OLIVER PETERSON: How much is this a pipe dream versus a possible reality?

ED HUSIC: I can tell you that there are a lot of our friends that are thinking deeply about how we get this right because it plays a big role in cutting emissions. We’re one of the countries that leads the way in rooftop solar but we don't store as much as we can. So countries like the US, I visited there in late January meeting with my counterpart, the Secretary of Commerce over there. And they're saying, look, let's work together. They've set up a big lot of money themselves through the Inflation Reduction Act. We are setting up the National Reconstruction Fund. How do we work together to get all those different parts of the value chain worked out so that we can make a difference? And again, that we're not just dependent on one or two countries, but we're doing some of this work that's really important to a country ourselves. 

OLIVER PETERSON: Sure, and it can be financially viable?

ED HUSIC: I mean the demand is there, right? So it's huge. The urgency is there to help reduce emissions, to use what we're doing with solar and wind and see if we can store in batteries. We've got the smarts here in different parts of the country. I visited ChemX today out in O'Connor with Josh Wilson, my colleague, and they're processing the materials in new ways that go into that whole process as well. So you got a lot of smart firms here in WA very keen to work in with those firms. And you simply can't have a National Reconstruction Fund that doesn't think of the role of WA from the get-go. And that's why I visit here so much, to see these firms, to know what they're doing and to factor them into the national work that we're committed to.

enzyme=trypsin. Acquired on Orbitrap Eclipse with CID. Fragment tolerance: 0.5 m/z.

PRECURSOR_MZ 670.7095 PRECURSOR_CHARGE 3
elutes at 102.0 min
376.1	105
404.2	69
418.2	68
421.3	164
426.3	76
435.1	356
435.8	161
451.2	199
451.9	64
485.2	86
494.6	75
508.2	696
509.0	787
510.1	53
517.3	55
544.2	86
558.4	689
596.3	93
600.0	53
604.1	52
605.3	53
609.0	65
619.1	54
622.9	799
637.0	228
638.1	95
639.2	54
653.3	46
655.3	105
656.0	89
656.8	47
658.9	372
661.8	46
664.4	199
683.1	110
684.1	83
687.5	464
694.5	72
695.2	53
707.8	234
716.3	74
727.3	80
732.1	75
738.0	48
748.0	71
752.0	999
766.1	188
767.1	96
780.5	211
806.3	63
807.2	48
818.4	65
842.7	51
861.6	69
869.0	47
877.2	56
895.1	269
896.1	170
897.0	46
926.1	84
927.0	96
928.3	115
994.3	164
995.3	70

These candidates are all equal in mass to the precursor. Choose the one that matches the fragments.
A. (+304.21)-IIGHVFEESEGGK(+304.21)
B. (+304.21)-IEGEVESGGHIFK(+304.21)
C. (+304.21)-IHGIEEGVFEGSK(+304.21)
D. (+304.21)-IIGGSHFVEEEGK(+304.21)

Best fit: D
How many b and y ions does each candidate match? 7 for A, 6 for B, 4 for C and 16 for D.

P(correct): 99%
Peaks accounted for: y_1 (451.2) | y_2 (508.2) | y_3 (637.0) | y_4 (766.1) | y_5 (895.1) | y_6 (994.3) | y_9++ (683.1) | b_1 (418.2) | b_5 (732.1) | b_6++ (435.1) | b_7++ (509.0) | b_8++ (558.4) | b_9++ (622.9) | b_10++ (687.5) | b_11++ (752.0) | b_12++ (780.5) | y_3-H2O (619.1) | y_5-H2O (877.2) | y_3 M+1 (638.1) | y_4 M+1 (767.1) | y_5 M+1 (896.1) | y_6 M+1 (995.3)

OLIVER PETERSON: Here's a bit of feedback from Alan. He says, Olly, I just heard Minister Ed Husic say they inherited a mess. Yet the Prime Minister criticised the Morrison government when he announced the ending of JobKeeper as it did what it was supposed to do and keep businesses and people afloat. It is very hypocritical. What would you say to Alan?